What is Escapology?

It’s the art of escape from modern traps. These include debt, stress, unrewarding work, marketing, noise, managerial values, depression, bureaucracy, and obstacles to doing what you most want to do. Escapology asks you to consider the circumstances in which you’d most like to live and then encourages you to find a practical way to engineer them, ideally with a sense of play and adventure.

What is the magazine like?

The current incarnation of the magazine (Issue 14 onwards) is an A5 format, perfect bound, with 88 pages. It has an eye-catching colour cover and an Aubrey Beardsley-inspired black-and-white scheme inside. Regular items include a letters page, a “workplace woes” section in which readers can anonymously vent their spleens, and dispatches from our columnists including McKinley Valentine, David Cain, Tom Hodgkinson, Jacob Lund Fisker, Apala Chowdhury, and others. The rest of the magazine is for feature essays, how-to items, reviews, and interviews from prominent Escapologists. We aim to publish twice a year, in June and December.

The first thirteen issues are still available in print and PDF formats. This incarnation of the magazine largely consisted of essays and anecdotes, all of which was written to stand the tests of time so the content has remained relatively fresh. This original version had its own consistent look, typeset to a distinctive scheme. It is square in format. Issue One is our shortest issue at 34 pages and 13 is our longest at 122 pages. Volume 1 was released to an irregular schedule between 2007 and 2017.

Why was there a hiatus?

It was hard work and, after thirteen issues, we reached peak pay-off. After a lengthy break, however, there seems to be a rekindled interest.

Can I write for the magazine and/or website?

Most of our pieces are specially commissioned with an issue design in mind. However, we welcome unsolicited submissions from people who have read our contributor guidelines.

It’s alright for you with your fancy publishing business but how am I supposed to escape?

Actually, the publishing of New Escapologist is not-for-profit. It makes no money and never did. You can escape by embracing minimalism, embracing the Epicurean pleasures, and learning how to handle money. New Escapologist Issue 3: the Practicalities Issue and the book Escape Everything! are sources of information on how you can escape.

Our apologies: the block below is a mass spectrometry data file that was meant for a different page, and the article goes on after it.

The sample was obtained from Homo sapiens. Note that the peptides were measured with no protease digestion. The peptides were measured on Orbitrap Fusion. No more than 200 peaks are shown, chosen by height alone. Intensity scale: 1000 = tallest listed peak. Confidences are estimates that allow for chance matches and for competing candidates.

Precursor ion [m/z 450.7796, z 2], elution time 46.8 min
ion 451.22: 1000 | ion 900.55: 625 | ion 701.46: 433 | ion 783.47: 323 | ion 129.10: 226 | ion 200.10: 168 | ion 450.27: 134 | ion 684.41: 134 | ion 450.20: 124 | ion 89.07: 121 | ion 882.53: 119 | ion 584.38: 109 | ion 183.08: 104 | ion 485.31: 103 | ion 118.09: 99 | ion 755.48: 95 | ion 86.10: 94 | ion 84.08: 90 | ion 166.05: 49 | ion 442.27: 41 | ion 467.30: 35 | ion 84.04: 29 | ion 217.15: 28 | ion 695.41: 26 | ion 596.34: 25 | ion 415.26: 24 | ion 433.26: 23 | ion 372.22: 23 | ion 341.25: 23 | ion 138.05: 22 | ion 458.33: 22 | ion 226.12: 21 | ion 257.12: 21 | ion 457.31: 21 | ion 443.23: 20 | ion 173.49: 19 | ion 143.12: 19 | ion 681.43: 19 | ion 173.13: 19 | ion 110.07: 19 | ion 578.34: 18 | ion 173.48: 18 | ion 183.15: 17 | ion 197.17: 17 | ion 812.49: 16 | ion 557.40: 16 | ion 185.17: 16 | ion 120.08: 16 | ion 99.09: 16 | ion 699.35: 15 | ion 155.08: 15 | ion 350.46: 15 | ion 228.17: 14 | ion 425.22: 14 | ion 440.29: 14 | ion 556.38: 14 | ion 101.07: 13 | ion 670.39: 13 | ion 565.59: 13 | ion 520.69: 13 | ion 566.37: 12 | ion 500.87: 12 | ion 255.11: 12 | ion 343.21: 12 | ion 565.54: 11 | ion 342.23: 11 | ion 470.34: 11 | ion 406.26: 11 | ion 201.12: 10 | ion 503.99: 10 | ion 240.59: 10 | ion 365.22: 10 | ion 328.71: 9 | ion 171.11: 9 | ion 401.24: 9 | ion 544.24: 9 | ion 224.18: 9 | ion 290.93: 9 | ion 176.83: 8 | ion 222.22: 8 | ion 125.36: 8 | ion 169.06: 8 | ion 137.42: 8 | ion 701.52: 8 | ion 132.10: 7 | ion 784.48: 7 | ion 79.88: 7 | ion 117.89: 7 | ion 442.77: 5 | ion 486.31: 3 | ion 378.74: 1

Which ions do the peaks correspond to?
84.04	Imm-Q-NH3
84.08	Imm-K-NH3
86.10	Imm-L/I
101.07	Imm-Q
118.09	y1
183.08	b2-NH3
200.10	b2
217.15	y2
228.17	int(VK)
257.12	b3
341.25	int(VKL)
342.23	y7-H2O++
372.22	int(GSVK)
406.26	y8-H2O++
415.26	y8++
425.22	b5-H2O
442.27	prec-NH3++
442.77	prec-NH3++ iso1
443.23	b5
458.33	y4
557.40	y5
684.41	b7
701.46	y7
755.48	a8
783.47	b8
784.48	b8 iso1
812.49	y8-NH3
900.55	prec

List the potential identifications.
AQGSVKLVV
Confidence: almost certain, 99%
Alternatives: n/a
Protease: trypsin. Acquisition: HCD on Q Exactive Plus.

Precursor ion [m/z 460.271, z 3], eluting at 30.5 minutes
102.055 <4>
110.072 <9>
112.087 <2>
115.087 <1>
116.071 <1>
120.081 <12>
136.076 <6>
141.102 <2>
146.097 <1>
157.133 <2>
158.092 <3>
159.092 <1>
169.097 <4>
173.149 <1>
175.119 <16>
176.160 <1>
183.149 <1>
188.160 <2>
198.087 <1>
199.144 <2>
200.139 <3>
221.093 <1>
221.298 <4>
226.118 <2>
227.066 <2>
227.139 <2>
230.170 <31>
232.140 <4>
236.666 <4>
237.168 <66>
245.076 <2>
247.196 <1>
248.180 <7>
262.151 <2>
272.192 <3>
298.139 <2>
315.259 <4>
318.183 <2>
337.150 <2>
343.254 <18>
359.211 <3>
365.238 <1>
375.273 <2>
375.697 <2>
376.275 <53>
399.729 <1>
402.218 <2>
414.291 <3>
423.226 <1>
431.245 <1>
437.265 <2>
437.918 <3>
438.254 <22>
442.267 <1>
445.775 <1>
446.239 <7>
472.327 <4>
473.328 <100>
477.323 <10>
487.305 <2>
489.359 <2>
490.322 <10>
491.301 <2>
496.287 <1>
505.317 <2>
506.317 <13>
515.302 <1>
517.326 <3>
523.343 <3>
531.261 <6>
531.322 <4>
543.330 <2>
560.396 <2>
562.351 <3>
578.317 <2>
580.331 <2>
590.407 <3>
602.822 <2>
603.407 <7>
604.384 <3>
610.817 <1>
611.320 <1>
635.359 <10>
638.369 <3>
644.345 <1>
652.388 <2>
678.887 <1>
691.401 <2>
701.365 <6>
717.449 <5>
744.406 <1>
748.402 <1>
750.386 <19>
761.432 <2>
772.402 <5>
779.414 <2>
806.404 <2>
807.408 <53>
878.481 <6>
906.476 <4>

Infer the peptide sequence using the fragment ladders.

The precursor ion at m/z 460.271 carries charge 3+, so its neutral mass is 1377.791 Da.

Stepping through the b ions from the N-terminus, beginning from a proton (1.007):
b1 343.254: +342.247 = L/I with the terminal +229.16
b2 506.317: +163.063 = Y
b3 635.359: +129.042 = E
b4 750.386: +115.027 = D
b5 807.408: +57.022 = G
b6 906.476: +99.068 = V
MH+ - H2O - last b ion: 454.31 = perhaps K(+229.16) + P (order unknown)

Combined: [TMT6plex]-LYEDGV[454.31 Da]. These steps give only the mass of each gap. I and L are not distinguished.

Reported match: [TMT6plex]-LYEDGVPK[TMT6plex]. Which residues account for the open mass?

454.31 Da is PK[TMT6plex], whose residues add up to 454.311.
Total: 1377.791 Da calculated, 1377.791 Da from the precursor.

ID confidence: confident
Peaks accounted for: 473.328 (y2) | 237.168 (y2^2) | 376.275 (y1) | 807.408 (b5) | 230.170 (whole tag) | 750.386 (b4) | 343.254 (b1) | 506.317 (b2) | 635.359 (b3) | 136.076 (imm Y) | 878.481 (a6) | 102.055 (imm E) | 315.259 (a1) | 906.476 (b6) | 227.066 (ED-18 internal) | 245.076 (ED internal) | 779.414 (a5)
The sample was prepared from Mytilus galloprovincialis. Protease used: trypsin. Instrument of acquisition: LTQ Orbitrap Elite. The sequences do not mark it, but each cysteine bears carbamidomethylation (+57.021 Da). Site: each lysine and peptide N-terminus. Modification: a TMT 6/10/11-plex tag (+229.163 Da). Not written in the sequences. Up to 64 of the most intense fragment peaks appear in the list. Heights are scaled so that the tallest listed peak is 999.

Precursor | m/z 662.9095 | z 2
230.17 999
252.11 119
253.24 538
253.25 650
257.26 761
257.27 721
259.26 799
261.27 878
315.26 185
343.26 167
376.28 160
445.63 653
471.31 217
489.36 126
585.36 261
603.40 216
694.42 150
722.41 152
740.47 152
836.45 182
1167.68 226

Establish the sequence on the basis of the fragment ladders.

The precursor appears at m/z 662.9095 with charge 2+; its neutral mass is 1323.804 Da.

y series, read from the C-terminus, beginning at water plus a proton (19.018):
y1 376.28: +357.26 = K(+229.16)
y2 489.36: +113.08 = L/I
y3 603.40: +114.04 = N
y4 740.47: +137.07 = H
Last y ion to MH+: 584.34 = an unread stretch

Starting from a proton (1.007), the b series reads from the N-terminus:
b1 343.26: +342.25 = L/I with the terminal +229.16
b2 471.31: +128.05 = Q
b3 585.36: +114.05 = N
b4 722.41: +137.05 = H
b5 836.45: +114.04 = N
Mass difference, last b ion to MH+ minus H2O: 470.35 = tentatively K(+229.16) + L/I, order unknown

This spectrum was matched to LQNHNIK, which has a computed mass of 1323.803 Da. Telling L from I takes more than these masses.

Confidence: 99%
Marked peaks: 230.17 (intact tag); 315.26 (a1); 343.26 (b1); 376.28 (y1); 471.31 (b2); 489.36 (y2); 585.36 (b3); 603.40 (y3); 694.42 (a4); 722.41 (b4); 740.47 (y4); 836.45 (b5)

Isn’t it better to change the world’s shortcomings than escape them?

We recognise UBI, free movement, and an end to the Protestant Work Ethic as social values worth hoping and campaigning for. Our magazine and blog hopefully help with that. We represent escape for all. As individuals, however, we cannot wait for the utopia of Fully-Automated Luxury Communism to arrive and Escapology is the answer until then. And who knows? Once escaped, your mind may naturally turn to this sort of activism.

What would I do if I didn’t go to work?

There are many options. Escapologists have reported enjoying travel, charity work, political activism, cottage industry, dedication to an art or craft, physical challenges, autodidactism, and harmless laziness. To help answer this question in a sarcastic level of detail, our editor Mr. Wringham keeps an online diary to document a post-escape life. There is also a chapter dedicated to answering this question in Escape Everything!

Why be a minimalist? Who wants to live in a white-walled box?

Minimalism doesn’t advocate living in a white-walled box. That would be something like “nothingism.” Instead, here’s an expert answer from Leo Babauta (who fields more questions about minimalism here and here).

It’s a way to escape the […] excesses of consumerism, material possessions, clutter, having too much to do, too much debt, too many distractions, too much noise. But too little meaning. Minimalism is a way of eschewing the non-essential in order to focus on what’s truly important, what gives our lives meaning, what gives us joy and value.

What does minimalism have to do with Escapology?

One of the most important things to strive for as an Escapologist is mobility. Each possession or dependency is a challenge to mobility.

Why do you dislike television so much?

Because it advocates popular opinion. Escapologists should seek to build muscles of resistance instead of accepting whatever is popular or conventional. It also dictates where and when you pay attention; any technology that informs your actions or behaviour should be escaped.

Does your project have anything to do with Houdini?

He was the inspiration for it. We use Escapology as a metaphor. Here’s a clarifying excerpt from An invitation to Escapology:

Houdini’s popularity as an escape artist came about during a time of technological and political revolution. It was during the 1900s that Ransom Eli Olds implemented the first mass production of marketable cars, Thomas Edison’s phonograph made a commodity out of music, and the colonial expansion of Europe and America prompted the birth of the somewhat unpleasant political period known now as New Imperialism. Technologies and movements initially plugged as liberating would soon be discovered by thinkin’ types to be nasty, horrible traps designed only to placate, segment and enfeeble. When people become dependent upon companies or governments to entertain them, to transport them, to plan their days and to import their goods, they forget what it is to be free, alive and autonomous. The work of Houdini and his contemporaries escaped the province of curiosity – that of conjuring and ventriloquism – and into the universe of metaphor.